The number of unemployed as defined by the International Labor Office (ILO) reached 2.252 million people, or 17,000 less compared to the previous quarter.
“The unemployment rate has fluctuated between 7.3 and 7.4% since the fourth quarter of 2021, at a level 0.9 points lower than before the health crisis (end of 2019)”, indicates INSEE in its communicated.
The youth unemployment rate increased (0.3 points to 18.3%), but remained well below its pre-crisis level (-3.3 points). It remains almost stable among 25-49 year olds at 6.5% and among the over 50s.
The “halo around unemployment”, i.e. people wishing to return to the job market but who are not considered unemployed by the ILO (actually looking for a job and being available to take one), drops very slightly to 1 .8 million people (-34,000).
The long-term unemployment rate (at least one year) fell by 0.1 point to 2.0% of the working population, its lowest level since the second quarter of 2009.
The employment rate of 15-64 year olds (employed people compared to the total population) increased by 0.3 points to 68.3%, i.e. to its highest level since INSEE measured it (in 1975) .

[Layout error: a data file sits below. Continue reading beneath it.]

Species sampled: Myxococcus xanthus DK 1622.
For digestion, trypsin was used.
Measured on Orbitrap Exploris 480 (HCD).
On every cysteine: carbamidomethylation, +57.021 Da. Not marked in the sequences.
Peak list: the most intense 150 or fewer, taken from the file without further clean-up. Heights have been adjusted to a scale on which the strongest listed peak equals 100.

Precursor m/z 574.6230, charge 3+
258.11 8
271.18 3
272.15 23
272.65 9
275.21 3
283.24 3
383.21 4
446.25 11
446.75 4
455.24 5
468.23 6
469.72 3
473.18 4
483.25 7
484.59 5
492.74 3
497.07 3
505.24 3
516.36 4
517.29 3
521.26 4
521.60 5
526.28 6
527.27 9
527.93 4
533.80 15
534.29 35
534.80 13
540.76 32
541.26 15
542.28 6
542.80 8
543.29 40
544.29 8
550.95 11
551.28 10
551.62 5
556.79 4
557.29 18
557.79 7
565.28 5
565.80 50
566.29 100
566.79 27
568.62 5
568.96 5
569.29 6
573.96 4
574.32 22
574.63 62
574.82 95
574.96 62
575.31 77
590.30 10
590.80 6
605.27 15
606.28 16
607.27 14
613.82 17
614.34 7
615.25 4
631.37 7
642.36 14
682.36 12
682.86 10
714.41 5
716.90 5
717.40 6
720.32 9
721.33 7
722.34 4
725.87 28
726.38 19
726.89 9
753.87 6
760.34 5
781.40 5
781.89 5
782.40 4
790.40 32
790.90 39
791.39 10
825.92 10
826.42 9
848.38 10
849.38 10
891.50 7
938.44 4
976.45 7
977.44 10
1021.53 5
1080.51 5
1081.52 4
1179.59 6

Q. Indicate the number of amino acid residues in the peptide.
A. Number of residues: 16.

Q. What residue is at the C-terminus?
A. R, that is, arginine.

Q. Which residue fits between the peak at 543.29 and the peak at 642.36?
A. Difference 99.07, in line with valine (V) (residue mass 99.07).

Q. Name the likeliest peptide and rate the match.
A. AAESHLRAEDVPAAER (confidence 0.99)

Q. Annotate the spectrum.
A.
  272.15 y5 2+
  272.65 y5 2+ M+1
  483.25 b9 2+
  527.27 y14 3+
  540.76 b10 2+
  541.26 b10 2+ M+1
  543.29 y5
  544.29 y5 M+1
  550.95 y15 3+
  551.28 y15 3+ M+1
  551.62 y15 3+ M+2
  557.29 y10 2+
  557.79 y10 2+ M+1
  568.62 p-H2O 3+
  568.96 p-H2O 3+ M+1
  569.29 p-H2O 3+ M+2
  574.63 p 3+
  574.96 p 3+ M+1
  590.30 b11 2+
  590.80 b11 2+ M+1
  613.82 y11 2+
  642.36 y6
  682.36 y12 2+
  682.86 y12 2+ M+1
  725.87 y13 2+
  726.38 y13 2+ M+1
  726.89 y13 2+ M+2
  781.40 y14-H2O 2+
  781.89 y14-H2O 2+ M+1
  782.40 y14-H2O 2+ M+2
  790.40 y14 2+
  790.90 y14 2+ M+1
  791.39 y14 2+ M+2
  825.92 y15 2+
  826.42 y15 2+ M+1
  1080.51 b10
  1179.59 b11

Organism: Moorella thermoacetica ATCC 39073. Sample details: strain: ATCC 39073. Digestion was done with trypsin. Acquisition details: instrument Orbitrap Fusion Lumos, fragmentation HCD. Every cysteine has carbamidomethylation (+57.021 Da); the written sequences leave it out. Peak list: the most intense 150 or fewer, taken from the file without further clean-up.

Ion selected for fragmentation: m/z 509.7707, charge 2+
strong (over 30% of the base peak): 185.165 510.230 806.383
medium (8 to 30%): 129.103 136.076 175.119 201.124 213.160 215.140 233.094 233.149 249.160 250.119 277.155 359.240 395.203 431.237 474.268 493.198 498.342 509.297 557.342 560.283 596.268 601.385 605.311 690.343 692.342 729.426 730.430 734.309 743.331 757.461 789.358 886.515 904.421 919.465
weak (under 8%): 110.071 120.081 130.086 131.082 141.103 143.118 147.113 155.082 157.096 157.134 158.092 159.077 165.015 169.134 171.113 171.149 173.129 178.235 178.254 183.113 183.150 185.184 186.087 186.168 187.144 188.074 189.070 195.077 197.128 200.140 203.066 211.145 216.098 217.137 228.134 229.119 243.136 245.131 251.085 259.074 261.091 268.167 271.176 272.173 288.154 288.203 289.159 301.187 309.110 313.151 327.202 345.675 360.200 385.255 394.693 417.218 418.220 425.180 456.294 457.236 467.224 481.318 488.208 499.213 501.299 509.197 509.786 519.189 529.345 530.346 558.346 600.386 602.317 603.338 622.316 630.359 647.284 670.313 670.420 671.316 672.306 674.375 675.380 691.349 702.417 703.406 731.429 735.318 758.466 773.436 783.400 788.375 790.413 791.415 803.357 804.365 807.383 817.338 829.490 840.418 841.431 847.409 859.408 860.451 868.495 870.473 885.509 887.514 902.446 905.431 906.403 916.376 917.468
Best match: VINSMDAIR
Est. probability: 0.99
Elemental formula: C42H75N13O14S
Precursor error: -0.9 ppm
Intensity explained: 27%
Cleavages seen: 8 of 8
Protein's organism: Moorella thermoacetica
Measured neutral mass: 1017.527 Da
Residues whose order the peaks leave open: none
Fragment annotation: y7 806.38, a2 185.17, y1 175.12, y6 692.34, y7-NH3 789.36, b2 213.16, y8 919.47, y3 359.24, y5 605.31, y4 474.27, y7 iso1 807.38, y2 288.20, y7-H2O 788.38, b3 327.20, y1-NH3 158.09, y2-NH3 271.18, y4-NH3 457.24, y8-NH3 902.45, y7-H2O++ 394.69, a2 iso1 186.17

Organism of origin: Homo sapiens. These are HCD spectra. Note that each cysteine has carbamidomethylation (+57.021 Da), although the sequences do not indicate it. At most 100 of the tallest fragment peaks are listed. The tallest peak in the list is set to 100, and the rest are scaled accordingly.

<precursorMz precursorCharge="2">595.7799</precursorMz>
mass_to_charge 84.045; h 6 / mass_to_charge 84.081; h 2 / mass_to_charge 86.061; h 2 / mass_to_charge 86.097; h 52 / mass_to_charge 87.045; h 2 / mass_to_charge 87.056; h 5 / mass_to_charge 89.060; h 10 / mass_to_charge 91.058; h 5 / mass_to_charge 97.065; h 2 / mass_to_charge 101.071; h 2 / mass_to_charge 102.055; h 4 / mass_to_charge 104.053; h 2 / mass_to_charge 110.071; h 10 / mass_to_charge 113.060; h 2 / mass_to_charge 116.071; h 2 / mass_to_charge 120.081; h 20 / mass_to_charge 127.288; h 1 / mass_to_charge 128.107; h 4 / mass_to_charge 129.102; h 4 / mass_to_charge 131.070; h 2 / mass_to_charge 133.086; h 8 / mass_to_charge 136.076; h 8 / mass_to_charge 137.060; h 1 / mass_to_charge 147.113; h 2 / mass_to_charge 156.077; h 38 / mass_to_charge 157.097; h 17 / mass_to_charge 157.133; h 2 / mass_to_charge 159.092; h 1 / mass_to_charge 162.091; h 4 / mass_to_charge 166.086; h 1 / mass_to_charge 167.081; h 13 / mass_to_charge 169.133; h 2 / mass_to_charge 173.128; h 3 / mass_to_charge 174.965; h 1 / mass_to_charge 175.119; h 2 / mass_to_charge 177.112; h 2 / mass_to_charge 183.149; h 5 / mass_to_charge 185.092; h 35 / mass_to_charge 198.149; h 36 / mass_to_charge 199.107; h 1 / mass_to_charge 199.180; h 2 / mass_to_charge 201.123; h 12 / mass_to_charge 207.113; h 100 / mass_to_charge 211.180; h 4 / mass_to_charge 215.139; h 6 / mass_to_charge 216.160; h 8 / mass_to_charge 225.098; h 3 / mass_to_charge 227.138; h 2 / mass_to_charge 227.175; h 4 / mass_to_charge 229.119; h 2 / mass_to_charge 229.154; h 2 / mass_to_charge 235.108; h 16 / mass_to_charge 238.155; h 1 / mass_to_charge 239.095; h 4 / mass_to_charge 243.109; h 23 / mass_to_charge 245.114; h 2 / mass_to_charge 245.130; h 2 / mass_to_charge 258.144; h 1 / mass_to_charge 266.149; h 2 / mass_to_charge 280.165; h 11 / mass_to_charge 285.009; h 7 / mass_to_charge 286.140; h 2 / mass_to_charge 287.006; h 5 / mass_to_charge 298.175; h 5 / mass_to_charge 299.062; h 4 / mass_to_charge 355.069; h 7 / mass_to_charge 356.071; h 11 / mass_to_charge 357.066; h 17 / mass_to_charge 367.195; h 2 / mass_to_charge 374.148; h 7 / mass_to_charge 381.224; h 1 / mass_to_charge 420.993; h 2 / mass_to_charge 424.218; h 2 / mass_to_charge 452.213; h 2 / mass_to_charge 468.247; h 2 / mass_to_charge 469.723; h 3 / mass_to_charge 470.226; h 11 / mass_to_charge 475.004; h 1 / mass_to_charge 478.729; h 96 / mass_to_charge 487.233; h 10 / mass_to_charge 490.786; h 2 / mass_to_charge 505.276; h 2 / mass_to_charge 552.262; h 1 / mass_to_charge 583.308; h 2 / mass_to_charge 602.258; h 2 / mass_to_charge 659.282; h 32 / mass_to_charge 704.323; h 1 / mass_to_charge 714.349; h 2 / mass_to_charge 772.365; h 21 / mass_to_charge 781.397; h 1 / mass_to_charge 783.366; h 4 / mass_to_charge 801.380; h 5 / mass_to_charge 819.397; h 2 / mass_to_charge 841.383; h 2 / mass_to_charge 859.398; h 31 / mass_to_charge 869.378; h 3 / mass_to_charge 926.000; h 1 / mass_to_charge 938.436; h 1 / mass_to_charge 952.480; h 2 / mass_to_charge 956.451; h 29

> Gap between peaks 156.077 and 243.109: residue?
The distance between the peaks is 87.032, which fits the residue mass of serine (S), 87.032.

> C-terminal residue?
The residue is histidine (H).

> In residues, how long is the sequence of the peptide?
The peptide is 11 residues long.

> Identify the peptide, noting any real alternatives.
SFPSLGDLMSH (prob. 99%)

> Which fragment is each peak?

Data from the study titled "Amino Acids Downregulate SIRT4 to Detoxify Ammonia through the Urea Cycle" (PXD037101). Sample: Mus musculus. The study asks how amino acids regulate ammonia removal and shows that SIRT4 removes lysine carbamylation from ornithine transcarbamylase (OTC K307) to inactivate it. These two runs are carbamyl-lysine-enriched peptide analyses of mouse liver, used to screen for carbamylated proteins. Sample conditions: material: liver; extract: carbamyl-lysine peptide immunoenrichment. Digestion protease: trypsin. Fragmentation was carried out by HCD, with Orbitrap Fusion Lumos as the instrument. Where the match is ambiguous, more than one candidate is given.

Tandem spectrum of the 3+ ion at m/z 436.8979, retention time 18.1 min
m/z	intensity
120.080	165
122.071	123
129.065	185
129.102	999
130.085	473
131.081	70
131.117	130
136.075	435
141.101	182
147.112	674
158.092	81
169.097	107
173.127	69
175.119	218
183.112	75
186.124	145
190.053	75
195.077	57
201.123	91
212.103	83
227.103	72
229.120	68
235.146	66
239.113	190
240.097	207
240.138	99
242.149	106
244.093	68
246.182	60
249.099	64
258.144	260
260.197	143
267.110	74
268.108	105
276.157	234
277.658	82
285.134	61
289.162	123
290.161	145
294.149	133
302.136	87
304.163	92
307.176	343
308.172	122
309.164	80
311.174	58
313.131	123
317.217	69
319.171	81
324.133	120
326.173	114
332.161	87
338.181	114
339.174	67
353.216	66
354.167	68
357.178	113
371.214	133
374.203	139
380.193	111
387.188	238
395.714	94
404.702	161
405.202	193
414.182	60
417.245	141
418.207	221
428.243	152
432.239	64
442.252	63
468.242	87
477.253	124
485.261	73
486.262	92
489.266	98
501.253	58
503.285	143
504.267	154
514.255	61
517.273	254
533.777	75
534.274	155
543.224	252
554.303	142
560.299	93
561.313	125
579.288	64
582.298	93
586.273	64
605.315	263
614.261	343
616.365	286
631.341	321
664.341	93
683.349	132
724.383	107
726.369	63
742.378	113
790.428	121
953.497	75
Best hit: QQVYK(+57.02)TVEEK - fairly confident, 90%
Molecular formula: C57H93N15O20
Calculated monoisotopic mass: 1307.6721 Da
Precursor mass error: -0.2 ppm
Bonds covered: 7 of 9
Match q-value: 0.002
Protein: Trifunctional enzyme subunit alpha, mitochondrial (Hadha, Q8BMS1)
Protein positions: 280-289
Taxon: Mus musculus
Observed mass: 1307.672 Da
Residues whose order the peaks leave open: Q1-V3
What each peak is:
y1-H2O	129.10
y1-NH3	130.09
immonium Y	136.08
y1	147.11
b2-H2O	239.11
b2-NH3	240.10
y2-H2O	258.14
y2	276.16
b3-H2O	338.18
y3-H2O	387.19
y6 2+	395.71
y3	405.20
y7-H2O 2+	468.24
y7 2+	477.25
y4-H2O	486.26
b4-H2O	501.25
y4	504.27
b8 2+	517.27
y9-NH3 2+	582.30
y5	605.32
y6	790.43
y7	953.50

This rate increases by 0.1 point for young people (15-24 years) to 34.9% and reaches its highest level since 1990, “in particular because of work-study contracts”, according to INSEE.
As the pension reform looms, the employment rate for 50-64 year olds increases by 0.3 points to 66.3%, “a new historic high point”, according to INSEE.
The activity rate of 15-64 year olds (which calculates the ratio between the number of active people and the general population) increased slightly to 73.7% (0.2 points) and reached its highest level since INSEE measured it. .